UPDATE 16:30 p.m. EDT: The M7-class flare was also associated with a coronal mass ejection or CME, another solar phenomenon that can send billions of tons of particles into space. While this CME was not Earth-directed, it has combined with an earlier CME, and the flank of the combined cloud may pass Earth. Particles from the CME cannot travel through the atmosphere to harm humans on Earth, but they can affect electronic systems in satellites and on the ground.
This image, captured at 11:06 a.m. EDT on May 22, 2013, from the ESA/NASA Solar and Heliospheric Observatory shows theconjunction of two coronal mass ejections streaming away from the sun. This image is what's known as a coronagraph, in which the light of the sun is blocked in order to make its dimmer atmosphere, the corona, visible. Credit: ESA & NASA/SOHO
Experimental NASA research models, based on observations from NASA's Solar Terrestrial Relations Observatory and ESA/NASA's Solar and Heliospheric Observatory show that the first CME began at 5:12 a.m. EDT, leaving the sun at about 400 miles per second. The second CME began at 9:24 a.m. EDT, leaving the sun at speeds of around 745 miles per second.
Earth-directed CMEs can cause a space weather phenomenon called a geomagnetic storm, which occurs when they funnel energy into Earth's magnetic envelope, the magnetosphere, for an extended period of time. In the past, geomagnetic storms caused by CMEs of this strength have usually been mild.
The NASA models also show that the combined CMEs will pass by the STEREO-A spacecraft and its mission operators have been notified. If warranted, operators can put spacecraft into safe mode to protect the instruments from the solar material.
NASA and NOAA – as well as the US Air Force Weather Agency (AFWA) and others - keep a constant watch on the sun to monitor for space weather effects such as geomagnetic storms. With advance notification many satellites, spacecraft and technologies can be protected from the worst effects
NOAA's Space Weather Prediction Center (http://swpc.noaa.gov) is the U.S. government's official source for space weather forecasts, alerts, watches and warnings.
The sun emitted a mid-level solar flare on the morning of May 22, 2013. The flare peaked at 9:38 a.m. EDT and was classified as an M7. M-class flares are the weakest flares that can still cause some space weather effects near Earth. In the past, they have caused brief radio blackouts at the poles.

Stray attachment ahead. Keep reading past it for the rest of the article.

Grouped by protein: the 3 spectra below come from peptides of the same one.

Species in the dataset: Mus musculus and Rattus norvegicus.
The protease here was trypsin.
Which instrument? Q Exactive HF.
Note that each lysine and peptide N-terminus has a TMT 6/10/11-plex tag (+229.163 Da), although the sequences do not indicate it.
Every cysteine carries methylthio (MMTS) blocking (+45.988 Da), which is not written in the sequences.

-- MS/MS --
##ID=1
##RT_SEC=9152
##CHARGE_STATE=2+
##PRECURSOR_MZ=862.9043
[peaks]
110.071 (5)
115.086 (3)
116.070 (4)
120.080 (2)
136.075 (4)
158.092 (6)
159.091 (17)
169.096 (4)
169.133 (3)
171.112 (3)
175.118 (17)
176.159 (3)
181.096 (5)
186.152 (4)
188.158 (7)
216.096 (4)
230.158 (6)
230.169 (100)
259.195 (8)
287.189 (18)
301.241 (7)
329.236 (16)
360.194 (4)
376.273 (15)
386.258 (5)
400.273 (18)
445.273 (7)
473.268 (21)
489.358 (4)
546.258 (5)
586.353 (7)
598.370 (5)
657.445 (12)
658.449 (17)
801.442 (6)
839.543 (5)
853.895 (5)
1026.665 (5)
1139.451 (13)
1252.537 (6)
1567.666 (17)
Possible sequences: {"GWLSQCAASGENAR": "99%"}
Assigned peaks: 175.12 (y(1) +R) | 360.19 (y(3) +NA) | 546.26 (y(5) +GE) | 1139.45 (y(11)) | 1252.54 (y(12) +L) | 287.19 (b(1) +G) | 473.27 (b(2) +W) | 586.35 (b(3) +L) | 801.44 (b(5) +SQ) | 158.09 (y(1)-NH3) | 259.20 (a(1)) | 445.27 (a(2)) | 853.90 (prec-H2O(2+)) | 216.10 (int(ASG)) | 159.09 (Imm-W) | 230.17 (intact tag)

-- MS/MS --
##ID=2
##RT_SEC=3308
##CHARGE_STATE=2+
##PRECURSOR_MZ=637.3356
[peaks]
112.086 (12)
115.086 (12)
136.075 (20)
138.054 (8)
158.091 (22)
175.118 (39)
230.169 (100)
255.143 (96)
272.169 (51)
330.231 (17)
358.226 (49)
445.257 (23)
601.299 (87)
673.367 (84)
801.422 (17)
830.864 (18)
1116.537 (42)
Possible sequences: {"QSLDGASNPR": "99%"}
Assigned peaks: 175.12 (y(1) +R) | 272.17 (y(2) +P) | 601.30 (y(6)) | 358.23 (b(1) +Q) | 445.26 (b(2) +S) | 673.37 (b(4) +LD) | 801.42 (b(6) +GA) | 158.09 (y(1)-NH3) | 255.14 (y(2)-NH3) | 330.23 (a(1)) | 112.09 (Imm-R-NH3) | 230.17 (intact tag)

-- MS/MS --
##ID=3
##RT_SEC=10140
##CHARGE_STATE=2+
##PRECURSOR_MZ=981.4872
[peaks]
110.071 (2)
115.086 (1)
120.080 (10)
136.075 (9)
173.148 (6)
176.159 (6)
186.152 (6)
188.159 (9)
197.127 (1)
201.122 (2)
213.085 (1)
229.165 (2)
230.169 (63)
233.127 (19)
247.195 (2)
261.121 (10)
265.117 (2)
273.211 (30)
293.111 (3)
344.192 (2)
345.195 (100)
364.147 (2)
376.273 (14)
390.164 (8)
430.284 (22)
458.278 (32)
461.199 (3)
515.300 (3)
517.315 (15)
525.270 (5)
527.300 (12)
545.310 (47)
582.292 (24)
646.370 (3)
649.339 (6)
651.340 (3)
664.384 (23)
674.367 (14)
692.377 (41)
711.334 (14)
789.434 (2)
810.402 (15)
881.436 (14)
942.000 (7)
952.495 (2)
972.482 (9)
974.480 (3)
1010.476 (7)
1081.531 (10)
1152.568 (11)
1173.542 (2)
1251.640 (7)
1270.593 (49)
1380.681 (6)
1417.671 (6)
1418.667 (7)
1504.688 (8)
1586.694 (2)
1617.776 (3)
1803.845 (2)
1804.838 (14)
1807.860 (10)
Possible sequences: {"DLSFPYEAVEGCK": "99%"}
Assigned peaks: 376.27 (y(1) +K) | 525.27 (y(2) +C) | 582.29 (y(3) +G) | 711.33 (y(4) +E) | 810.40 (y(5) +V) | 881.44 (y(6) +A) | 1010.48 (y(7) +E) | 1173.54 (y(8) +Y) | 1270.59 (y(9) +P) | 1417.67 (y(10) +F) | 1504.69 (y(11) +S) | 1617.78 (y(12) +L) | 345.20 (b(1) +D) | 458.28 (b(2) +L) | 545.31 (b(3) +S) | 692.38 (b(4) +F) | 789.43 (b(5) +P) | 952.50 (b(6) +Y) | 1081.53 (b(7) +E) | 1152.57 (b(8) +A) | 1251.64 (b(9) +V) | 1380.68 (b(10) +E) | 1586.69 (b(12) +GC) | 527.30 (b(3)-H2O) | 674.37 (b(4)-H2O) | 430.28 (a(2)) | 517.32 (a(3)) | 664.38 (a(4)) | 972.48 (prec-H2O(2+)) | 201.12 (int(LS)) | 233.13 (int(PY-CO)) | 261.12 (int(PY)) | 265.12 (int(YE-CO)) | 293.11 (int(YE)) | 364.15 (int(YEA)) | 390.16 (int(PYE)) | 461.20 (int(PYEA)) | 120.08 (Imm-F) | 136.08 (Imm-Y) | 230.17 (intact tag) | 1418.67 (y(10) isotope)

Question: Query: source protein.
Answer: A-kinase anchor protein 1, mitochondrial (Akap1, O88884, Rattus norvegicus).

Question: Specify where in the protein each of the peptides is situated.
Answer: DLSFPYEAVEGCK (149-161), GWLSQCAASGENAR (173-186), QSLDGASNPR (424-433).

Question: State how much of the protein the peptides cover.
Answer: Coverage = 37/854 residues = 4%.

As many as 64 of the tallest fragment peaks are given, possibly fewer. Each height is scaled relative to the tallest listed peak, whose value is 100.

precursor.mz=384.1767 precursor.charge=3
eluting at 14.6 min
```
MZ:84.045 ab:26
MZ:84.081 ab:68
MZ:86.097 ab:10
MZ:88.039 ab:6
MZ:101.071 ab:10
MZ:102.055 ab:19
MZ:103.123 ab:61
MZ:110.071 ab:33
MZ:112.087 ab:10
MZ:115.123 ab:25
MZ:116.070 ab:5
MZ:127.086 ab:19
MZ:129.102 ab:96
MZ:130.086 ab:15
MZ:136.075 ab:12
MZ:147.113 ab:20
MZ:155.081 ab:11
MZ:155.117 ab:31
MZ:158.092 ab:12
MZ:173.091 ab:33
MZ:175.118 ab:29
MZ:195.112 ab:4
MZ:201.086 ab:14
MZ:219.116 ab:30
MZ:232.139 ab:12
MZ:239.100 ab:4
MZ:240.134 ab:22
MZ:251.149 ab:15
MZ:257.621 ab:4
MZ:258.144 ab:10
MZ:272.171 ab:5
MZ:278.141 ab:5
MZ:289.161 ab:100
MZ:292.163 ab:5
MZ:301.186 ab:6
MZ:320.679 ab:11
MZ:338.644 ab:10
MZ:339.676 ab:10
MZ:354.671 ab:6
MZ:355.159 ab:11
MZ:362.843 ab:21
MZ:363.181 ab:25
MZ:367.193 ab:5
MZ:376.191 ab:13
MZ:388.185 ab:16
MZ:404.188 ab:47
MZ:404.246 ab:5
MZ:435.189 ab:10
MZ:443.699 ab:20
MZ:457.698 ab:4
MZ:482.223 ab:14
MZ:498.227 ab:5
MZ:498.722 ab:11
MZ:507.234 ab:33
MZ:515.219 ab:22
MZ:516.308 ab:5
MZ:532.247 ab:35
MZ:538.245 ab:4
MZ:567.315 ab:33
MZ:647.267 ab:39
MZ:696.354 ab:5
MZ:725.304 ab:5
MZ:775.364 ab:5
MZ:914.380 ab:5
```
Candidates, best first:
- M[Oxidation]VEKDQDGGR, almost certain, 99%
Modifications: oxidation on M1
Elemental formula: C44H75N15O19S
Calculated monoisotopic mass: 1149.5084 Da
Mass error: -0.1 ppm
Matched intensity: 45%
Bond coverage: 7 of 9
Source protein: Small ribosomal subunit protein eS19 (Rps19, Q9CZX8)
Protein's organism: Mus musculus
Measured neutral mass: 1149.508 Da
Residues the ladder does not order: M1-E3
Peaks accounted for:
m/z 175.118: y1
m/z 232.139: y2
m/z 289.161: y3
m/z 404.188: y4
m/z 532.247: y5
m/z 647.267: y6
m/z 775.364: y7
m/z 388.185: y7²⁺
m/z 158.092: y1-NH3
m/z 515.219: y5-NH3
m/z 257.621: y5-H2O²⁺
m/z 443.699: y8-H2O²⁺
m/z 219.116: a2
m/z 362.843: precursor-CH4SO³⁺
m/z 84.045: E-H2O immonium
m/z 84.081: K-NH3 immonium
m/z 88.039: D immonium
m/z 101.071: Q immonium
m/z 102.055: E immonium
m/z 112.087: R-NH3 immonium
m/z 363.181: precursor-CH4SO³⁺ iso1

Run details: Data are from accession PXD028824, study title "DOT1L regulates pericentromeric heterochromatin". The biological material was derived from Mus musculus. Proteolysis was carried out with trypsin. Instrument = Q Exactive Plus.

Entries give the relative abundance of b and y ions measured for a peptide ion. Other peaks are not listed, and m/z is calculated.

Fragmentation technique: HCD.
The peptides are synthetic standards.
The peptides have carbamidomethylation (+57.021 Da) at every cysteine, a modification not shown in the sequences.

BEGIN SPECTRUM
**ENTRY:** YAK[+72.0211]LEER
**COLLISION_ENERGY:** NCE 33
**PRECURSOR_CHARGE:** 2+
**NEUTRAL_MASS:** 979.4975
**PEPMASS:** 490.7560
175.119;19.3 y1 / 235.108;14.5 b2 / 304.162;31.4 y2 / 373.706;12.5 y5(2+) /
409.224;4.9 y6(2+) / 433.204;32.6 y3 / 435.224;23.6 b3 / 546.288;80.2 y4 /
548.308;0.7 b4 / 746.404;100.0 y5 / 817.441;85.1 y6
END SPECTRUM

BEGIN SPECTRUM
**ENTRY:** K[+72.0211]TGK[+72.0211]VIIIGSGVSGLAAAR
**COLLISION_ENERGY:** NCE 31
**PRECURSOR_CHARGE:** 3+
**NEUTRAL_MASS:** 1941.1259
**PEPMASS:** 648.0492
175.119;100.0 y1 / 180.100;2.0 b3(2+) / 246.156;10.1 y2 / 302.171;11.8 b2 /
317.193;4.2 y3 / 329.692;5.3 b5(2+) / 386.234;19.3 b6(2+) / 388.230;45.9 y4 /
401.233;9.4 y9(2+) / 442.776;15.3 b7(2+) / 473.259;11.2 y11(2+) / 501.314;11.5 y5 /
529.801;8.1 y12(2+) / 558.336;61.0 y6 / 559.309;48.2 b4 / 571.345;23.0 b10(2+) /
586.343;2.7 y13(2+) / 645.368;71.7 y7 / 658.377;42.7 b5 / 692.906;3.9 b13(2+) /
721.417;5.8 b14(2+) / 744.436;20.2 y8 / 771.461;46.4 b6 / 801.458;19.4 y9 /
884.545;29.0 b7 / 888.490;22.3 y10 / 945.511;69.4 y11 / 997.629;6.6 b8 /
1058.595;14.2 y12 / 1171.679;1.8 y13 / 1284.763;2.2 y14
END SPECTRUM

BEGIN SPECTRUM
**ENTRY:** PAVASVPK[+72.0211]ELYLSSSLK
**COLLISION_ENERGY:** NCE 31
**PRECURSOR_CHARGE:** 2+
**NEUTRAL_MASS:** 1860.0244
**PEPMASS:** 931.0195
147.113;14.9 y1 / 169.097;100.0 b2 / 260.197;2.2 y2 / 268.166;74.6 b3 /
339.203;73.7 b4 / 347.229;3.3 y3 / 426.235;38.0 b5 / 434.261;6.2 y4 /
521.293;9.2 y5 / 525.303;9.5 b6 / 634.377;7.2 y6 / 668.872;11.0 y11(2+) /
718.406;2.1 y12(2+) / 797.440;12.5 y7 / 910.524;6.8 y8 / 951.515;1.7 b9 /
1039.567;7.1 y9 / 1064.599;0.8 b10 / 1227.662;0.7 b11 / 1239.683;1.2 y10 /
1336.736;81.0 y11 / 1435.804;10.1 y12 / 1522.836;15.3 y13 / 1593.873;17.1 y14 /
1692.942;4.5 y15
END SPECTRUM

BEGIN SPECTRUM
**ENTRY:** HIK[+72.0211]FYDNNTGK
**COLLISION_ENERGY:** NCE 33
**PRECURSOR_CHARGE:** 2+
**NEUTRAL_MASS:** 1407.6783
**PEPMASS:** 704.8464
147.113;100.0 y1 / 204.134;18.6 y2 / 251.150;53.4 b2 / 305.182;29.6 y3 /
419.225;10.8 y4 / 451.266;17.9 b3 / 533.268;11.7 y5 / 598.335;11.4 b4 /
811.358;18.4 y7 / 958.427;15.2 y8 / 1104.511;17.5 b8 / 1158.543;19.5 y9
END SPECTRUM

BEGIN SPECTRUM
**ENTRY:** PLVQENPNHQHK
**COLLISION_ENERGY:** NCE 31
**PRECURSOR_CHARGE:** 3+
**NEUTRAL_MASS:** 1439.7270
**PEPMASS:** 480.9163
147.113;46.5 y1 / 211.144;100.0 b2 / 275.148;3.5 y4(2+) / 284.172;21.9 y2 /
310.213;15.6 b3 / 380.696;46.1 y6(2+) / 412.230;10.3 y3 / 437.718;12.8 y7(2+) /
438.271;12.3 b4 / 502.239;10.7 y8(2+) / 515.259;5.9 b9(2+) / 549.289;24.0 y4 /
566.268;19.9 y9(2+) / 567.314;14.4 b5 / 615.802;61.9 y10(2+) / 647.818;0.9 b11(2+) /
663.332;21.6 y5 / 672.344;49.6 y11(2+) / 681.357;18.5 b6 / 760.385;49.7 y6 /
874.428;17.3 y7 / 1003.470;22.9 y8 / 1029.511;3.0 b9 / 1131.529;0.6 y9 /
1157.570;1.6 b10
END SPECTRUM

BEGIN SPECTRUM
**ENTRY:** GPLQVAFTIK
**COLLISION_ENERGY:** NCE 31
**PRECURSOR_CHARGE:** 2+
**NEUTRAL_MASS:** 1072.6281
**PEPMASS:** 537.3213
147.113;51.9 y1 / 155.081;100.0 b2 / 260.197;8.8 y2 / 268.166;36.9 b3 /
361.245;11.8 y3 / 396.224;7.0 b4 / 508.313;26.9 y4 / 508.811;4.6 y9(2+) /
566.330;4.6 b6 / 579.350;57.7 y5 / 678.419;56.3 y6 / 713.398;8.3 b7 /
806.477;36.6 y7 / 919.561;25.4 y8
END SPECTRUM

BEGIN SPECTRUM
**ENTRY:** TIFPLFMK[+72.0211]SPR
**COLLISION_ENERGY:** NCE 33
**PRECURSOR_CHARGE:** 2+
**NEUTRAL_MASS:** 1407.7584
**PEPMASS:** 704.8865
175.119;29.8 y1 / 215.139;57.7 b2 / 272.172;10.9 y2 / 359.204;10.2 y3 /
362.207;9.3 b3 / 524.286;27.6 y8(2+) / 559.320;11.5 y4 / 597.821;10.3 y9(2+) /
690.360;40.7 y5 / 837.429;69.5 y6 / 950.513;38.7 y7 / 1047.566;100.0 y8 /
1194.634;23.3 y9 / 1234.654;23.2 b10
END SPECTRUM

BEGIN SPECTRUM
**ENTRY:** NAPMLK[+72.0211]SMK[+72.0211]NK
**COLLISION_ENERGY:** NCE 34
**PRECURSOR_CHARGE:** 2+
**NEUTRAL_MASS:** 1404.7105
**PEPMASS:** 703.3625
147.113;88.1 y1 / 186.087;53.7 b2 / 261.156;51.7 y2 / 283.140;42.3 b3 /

Solar flares are powerful bursts of radiation. Harmful radiation from a flare cannot pass through Earth's atmosphere to physically affect humans on the ground, however - when intense enough - they can disturb the atmosphere in the layer where GPS and communications signals travel. This disrupts the radio signals for as long as the flare is ongoing, anywhere from minutes to hours.
Increased numbers of flares are quite common at the moment, since the sun's normal 11-year activity cycle is ramping up toward solar maximum, which is expected in late 2013. Humans have tracked this solar cycle continuously since it was discovered in 1843, and it is normal for there to be many flares a day during the sun's peak activity.
NOAA's Space Weather Prediction Center (http://swpc.noaa.gov) is the U.S. government's official source for space weather forecasts, alerts, watches and warnings. Updates will be provided as they are available on the flare and whether there was an associated coronal mass ejection or CME, another solar phenomenon that can send solar particles into space and affect electronic systems in satellites and on Earth.
These images of a solar flare were captured by NASA's Solar Dynamics Observatory on May 22, 2013. This image shows light in the 131 Angstrom wavelength, a wavelength that shows material heated to intense temperatures during a flare and that is typically colorized in teal. Credit: NASA/SDO/GSFC